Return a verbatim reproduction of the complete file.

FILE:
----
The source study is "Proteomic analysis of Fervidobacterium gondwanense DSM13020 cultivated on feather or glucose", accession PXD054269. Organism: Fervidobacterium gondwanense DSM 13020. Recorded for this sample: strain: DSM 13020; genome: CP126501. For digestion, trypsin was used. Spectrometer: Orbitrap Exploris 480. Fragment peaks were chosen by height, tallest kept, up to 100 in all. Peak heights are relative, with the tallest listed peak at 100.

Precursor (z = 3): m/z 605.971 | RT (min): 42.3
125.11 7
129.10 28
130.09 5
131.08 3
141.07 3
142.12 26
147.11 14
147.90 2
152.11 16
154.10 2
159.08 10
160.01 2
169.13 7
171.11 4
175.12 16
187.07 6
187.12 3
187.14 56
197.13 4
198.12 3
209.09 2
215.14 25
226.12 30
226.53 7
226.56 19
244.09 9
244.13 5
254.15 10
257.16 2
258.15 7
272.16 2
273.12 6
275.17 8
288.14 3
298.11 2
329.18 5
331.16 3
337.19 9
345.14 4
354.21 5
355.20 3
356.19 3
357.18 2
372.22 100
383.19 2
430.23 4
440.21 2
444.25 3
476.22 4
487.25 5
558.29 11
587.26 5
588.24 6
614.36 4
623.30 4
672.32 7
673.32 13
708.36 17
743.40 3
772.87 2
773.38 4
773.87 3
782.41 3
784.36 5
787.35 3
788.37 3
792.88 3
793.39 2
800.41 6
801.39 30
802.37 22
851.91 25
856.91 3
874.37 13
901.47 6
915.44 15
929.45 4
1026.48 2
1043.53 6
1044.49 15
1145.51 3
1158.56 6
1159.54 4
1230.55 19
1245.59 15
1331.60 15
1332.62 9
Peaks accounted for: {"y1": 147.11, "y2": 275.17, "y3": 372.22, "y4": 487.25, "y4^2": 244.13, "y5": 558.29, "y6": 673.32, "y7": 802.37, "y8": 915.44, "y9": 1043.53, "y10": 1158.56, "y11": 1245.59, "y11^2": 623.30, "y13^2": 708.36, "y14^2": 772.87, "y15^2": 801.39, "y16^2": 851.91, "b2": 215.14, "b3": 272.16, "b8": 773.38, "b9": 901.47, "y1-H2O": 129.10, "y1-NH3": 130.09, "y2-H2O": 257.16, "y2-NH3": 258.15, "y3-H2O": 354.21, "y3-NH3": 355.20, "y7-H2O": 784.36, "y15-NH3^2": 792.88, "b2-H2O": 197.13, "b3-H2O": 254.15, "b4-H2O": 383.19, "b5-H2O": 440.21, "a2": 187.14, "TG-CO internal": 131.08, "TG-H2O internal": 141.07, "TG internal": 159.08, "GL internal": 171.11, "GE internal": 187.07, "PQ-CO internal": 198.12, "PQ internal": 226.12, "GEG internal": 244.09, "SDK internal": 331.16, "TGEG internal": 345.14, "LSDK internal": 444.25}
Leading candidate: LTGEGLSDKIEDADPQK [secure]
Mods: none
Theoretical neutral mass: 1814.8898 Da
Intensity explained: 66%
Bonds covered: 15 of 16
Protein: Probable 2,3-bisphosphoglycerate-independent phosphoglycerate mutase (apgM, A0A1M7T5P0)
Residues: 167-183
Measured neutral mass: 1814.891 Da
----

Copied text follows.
The source study is "Proteomic analysis of Fervidobacterium gondwanense DSM13020 cultivated on feather or glucose", accession PXD054269. Organism: Fervidobacterium gondwanense DSM 13020. Recorded for this sample: strain: DSM 13020; genome: CP126501. For digestion, trypsin was used. Spectrometer: Orbitrap Exploris 480. Fragment peaks were chosen by height, tallest kept, up to 100 in all. Peak heights are relative, with the tallest listed peak at 100.

Precursor (z = 3): m/z 605.971 | RT (min): 42.3
125.11 7
129.10 28
130.09 5
131.08 3
141.07 3
142.12 26
147.11 14
147.90 2
152.11 16
154.10 2
159.08 10
160.01 2
169.13 7
171.11 4
175.12 16
187.07 6
187.12 3
187.14 56
197.13 4
198.12 3
209.09 2
215.14 25
226.12 30
226.53 7
226.56 19
244.09 9
244.13 5
254.15 10
257.16 2
258.15 7
272.16 2
273.12 6
275.17 8
288.14 3
298.11 2
329.18 5
331.16 3
337.19 9
345.14 4
354.21 5
355.20 3
356.19 3
357.18 2
372.22 100
383.19 2
430.23 4
440.21 2
444.25 3
476.22 4
487.25 5
558.29 11
587.26 5
588.24 6
614.36 4
623.30 4
672.32 7
673.32 13
708.36 17
743.40 3
772.87 2
773.38 4
773.87 3
782.41 3
784.36 5
787.35 3
788.37 3
792.88 3
793.39 2
800.41 6
801.39 30
802.37 22
851.91 25
856.91 3
874.37 13
901.47 6
915.44 15
929.45 4
1026.48 2
1043.53 6
1044.49 15
1145.51 3
1158.56 6
1159.54 4
1230.55 19
1245.59 15
1331.60 15
1332.62 9
Peaks accounted for: {"y1": 147.11, "y2": 275.17, "y3": 372.22, "y4": 487.25, "y4^2": 244.13, "y5": 558.29, "y6": 673.32, "y7": 802.37, "y8": 915.44, "y9": 1043.53, "y10": 1158.56, "y11": 1245.59, "y11^2": 623.30, "y13^2": 708.36, "y14^2": 772.87, "y15^2": 801.39, "y16^2": 851.91, "b2": 215.14, "b3": 272.16, "b8": 773.38, "b9": 901.47, "y1-H2O": 129.10, "y1-NH3": 130.09, "y2-H2O": 257.16, "y2-NH3": 258.15, "y3-H2O": 354.21, "y3-NH3": 355.20, "y7-H2O": 784.36, "y15-NH3^2": 792.88, "b2-H2O": 197.13, "b3-H2O": 254.15, "b4-H2O": 383.19, "b5-H2O": 440.21, "a2": 187.14, "TG-CO internal": 131.08, "TG-H2O internal": 141.07, "TG internal": 159.08, "GL internal": 171.11, "GE internal": 187.07, "PQ-CO internal": 198.12, "PQ internal": 226.12, "GEG internal": 244.09, "SDK internal": 331.16, "TGEG internal": 345.14, "LSDK internal": 444.25}
Leading candidate: LTGEGLSDKIEDADPQK [secure]
Mods: none
Theoretical neutral mass: 1814.8898 Da
Intensity explained: 66%
Bonds covered: 15 of 16
Protein: Probable 2,3-bisphosphoglycerate-independent phosphoglycerate mutase (apgM, A0A1M7T5P0)
Residues: 167-183
Measured neutral mass: 1814.891 Da